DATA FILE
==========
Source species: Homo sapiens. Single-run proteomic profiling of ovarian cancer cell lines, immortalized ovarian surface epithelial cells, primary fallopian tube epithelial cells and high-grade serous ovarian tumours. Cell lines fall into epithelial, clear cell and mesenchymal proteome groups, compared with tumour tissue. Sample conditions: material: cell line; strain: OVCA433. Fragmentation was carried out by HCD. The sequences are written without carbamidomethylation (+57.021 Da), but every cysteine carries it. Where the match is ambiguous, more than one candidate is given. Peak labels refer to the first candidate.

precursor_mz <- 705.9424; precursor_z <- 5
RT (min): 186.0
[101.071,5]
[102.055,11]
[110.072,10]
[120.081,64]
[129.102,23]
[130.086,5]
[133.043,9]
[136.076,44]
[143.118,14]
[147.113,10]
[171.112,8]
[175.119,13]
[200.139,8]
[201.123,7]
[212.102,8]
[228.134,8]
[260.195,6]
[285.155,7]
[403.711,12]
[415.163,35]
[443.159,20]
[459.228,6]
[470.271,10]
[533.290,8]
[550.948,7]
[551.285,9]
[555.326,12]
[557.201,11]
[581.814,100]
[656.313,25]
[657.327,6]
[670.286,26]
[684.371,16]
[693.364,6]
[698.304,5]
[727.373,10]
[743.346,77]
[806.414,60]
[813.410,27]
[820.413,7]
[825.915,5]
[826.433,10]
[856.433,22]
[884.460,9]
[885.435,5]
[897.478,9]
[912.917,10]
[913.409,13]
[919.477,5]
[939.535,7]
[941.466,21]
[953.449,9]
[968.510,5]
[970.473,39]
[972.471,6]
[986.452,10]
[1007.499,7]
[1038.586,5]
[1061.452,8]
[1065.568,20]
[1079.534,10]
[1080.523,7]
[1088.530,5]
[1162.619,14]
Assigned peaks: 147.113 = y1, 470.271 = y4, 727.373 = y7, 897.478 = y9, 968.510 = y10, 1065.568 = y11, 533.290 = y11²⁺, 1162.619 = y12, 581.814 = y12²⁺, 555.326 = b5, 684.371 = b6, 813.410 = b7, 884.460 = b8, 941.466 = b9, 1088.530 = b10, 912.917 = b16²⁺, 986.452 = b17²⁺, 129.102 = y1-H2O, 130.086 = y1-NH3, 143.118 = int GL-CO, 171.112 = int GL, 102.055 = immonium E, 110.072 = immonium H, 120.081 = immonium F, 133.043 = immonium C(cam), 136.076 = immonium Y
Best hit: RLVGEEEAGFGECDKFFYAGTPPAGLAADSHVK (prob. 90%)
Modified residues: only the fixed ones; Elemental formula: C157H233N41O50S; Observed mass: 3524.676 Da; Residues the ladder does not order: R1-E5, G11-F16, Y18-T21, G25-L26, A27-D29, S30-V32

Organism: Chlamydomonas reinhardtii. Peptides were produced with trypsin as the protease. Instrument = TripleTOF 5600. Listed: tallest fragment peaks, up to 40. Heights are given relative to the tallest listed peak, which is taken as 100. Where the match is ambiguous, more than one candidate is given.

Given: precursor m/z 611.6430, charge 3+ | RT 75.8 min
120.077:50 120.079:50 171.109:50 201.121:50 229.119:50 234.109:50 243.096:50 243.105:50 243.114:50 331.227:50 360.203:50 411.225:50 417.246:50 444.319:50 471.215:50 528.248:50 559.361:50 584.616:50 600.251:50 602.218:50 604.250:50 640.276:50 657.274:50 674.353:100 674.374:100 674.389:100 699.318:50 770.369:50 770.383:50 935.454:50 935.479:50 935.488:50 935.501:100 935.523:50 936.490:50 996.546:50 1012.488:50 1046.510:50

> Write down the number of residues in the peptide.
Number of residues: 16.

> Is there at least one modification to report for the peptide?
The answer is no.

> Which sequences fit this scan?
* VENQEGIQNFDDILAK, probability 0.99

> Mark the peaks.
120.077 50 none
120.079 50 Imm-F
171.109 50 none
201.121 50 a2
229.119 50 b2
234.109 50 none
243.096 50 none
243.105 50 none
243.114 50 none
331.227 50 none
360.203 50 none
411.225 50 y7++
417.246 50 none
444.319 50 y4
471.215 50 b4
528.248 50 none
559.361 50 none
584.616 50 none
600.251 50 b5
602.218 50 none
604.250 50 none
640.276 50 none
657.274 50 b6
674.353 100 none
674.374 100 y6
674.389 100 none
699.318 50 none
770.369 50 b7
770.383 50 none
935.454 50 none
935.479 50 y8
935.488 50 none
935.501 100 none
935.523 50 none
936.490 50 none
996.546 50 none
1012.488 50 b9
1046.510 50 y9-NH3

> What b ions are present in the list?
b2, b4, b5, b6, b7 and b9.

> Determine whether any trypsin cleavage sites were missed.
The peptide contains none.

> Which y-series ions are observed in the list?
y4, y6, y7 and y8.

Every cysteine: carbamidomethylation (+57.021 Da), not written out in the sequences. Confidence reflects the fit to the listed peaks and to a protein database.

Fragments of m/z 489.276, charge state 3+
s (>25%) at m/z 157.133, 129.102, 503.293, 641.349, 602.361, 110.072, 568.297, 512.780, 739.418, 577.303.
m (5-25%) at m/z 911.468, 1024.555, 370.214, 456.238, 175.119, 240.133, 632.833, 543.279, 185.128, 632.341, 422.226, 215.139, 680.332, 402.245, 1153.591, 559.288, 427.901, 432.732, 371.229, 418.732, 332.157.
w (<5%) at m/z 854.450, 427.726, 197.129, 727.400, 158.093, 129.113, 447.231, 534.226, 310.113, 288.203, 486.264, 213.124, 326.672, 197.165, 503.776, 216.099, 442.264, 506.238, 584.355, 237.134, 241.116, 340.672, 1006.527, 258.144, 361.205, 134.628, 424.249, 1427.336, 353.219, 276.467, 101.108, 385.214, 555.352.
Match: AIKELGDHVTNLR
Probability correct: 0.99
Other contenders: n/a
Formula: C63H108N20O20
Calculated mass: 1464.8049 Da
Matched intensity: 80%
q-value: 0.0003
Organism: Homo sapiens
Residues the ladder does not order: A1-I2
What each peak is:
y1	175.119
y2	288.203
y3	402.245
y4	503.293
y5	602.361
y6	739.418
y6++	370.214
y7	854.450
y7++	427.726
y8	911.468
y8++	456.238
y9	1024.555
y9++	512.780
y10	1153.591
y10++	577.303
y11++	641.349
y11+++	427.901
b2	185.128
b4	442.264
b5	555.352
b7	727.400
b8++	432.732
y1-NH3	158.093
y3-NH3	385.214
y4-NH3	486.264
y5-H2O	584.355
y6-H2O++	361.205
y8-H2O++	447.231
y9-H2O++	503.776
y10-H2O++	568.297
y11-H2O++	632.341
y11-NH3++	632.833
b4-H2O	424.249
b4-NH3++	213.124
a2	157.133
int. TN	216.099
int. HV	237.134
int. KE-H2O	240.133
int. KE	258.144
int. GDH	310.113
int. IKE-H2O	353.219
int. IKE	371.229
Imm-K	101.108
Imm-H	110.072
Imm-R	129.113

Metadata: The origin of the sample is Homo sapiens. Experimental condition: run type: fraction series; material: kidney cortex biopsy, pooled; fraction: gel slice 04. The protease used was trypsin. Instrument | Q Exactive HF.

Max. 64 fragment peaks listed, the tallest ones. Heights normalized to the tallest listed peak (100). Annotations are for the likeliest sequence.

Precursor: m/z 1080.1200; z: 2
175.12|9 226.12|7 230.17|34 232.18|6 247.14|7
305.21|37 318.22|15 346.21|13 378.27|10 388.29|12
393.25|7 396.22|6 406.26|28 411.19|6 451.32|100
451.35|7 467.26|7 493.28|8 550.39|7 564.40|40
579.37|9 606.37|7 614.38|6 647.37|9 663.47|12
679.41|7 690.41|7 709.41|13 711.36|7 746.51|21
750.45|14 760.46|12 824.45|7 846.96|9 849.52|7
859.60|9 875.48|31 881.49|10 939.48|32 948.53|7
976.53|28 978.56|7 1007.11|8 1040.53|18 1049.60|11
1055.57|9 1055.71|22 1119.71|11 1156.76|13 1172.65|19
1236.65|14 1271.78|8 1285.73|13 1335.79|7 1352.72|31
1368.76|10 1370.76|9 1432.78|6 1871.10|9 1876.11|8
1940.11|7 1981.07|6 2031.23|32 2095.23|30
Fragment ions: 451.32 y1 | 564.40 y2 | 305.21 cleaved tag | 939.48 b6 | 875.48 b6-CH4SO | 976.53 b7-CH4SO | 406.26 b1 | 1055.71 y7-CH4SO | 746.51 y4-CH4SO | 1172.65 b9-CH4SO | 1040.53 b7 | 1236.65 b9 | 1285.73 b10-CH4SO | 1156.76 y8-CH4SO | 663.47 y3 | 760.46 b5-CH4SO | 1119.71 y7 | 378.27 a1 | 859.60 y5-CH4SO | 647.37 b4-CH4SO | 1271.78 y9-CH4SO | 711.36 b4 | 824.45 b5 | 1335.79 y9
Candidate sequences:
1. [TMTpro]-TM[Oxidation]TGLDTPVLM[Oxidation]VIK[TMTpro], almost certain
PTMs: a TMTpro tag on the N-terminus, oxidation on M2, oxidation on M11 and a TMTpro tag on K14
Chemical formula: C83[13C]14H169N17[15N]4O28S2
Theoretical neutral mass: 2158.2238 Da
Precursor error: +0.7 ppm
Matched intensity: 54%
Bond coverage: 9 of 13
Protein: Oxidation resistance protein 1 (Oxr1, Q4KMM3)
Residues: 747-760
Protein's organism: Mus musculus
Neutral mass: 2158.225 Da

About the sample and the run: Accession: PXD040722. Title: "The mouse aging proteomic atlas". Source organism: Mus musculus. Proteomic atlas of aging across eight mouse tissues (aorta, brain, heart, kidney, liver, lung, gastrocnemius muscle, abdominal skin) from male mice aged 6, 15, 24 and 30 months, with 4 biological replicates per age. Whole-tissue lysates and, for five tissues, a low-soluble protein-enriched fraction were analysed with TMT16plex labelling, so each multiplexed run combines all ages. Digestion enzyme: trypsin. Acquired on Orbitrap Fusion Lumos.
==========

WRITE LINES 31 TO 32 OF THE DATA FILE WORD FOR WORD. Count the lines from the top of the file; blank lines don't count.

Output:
[557.201,11]
[581.814,100]